Near 484p, the BP (LSE: BP) share price is around 13% down since the beginning of March.
But to put that move in perspective, the stock is about 14% higher than a year ago.
And it’s up a mighty 146% since the lows of 2020.
One thing seems clear — BP has recovered from its pandemic bottom of 2020 and is now sitting in a familiar trading range. But it hasn’t been above 600p since as long ago as 2010.
Driven by commodity prices
BP aspires to transform itself into what it calls an integrated energy company. But the present reality is that most of its earnings are derived from producing and handling oil and gas products.
And that means the prevailing prices of those commodities affect the profit performance of the business. Investors need only compare the full-year accounts for 2021 and 2022 to see the truth of that statement.
Remember, prices first plunged and then soared because of the pandemic and the war in Ukraine. But they’ve eased back a bit since.
All of this means that BP’s business is cyclical. And a glance at the multi-year financial record shows the cyclicality in action.
Revenues, earnings, cash flow and shareholder dividends have all moved up and down from year to year. And one thing they don’t appear to do is move steadily higher over time.
Meanwhile, that trading range for the share price is another indicator of the firm’s cyclicality. And within that range, the stock has been volatile.
Lower earnings ahead
Looking ahead, the directors said in May they expect oil prices to remain elevated in the second quarter of the year. And that’s because of the recent decision to restrict production by the oil producers’ cartel, the Organisation of the Petroleum Exporting Countries (OPEC+).
That move will likely combine with strengthening demand from China, to tighten supply/demand balances.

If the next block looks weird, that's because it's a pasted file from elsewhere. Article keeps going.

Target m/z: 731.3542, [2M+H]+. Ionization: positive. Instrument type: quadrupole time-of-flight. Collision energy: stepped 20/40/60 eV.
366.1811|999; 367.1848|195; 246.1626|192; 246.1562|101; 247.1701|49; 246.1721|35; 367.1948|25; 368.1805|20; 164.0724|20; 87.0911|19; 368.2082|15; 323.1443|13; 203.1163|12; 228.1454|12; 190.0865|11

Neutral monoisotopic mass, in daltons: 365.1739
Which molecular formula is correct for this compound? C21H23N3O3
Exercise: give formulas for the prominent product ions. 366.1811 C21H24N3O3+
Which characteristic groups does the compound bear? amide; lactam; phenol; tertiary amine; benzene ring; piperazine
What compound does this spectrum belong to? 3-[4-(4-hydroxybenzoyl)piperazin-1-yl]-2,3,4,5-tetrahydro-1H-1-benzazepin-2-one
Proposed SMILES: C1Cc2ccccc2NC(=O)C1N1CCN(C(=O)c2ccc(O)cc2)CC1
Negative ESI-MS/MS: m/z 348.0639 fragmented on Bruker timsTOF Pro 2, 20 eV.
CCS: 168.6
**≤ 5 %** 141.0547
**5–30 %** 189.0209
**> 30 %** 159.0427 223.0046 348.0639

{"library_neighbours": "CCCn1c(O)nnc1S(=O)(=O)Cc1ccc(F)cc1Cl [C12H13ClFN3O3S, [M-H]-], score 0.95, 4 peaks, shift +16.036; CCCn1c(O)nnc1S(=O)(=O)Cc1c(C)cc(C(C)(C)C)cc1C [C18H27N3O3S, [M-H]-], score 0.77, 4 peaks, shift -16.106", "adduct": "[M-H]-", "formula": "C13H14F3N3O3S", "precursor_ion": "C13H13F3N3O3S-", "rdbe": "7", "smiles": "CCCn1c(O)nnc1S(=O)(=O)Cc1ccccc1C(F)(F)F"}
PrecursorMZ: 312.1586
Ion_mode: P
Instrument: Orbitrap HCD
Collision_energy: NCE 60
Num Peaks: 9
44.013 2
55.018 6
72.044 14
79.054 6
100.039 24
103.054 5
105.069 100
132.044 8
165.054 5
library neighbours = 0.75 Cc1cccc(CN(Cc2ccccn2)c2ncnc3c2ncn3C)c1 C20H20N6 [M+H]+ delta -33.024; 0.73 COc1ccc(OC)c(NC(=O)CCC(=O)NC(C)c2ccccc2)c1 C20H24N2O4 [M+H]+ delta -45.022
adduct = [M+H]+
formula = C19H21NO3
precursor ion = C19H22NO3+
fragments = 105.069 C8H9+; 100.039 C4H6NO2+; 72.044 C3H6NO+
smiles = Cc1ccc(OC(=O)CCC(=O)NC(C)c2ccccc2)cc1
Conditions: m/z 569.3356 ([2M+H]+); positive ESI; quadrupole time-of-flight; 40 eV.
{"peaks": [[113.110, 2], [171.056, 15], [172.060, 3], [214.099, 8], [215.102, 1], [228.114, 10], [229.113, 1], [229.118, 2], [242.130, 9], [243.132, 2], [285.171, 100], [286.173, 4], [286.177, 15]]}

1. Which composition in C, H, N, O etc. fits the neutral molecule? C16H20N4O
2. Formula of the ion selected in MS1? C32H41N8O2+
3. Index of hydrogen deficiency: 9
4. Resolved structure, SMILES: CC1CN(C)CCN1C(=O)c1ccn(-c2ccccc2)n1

And the directors think European gas and Asian liquified natural gas (LNG) prices will receive support from recovering Chinese demand as well. Further impetus will likely come from European storage capacity re-stocking and coal-to-gas switching in the US and in Europe.
But City analysts expect lower profits ahead for BP. They predict a decline in earnings of around 17% this year and about 5% in 2024. Although estimates may prove to be wrong. After all, who can accurately predict what commodity prices will do? Not me, that’s for sure.
But is the recent easing of the BP share price presenting investors with a buying opportunity? Not for me. Admittedly, the company has been doing well paying down its debts. And cash flows do look stable right now if the directors are right about the likely strength of commodity prices.
I’ve had short-term success in the past buying the stock near the lows of its multi-year trading range. For example, in 2010 when the company suffered its oil-spill disaster in the Gulf of Mexico.
But with earnings and the share price elevated today, I have no confidence that either dividends or the stock will keep rising in the years ahead. And to me, the risk of both falling from where they are today looks elevated. So I’m not convinced they’re a steal for investors avoiding BP shares for the time being.